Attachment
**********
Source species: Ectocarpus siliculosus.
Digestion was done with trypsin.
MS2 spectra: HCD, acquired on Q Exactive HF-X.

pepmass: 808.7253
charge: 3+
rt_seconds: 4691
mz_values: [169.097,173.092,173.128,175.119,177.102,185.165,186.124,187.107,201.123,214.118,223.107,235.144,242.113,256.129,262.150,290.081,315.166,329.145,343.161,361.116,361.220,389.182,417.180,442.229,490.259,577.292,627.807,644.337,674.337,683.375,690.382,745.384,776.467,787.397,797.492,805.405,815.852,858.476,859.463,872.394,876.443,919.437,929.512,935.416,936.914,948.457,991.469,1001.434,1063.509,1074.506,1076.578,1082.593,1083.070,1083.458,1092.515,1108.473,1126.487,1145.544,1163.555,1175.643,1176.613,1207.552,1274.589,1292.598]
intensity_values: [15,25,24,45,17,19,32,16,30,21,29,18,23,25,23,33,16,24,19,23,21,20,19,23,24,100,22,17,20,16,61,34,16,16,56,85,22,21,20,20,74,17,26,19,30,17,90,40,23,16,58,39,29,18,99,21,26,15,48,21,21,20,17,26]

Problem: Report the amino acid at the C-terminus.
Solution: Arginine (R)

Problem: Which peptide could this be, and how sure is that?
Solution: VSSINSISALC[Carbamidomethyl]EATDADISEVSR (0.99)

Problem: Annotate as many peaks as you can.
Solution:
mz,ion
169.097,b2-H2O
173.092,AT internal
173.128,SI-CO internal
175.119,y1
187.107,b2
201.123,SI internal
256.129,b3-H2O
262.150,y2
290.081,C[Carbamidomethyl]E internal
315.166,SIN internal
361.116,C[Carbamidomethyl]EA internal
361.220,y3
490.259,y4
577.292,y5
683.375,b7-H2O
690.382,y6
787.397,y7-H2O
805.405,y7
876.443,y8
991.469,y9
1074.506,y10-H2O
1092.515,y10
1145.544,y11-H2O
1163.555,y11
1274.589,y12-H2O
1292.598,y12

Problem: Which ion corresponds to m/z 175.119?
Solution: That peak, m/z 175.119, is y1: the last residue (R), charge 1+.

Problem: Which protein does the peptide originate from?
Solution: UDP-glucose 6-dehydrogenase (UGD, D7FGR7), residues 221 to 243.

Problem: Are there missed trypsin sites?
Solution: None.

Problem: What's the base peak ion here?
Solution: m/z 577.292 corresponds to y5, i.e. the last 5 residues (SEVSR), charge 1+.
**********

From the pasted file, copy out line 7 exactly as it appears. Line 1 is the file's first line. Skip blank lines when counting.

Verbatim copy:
mz_values: [169.097,173.092,173.128,175.119,177.102,185.165,186.124,187.107,201.123,214.118,223.107,235.144,242.113,256.129,262.150,290.081,315.166,329.145,343.161,361.116,361.220,389.182,417.180,442.229,490.259,577.292,627.807,644.337,674.337,683.375,690.382,745.384,776.467,787.397,797.492,805.405,815.852,858.476,859.463,872.394,876.443,919.437,929.512,935.416,936.914,948.457,991.469,1001.434,1063.509,1074.506,1076.578,1082.593,1083.070,1083.458,1092.515,1108.473,1126.487,1145.544,1163.555,1175.643,1176.613,1207.552,1274.589,1292.598]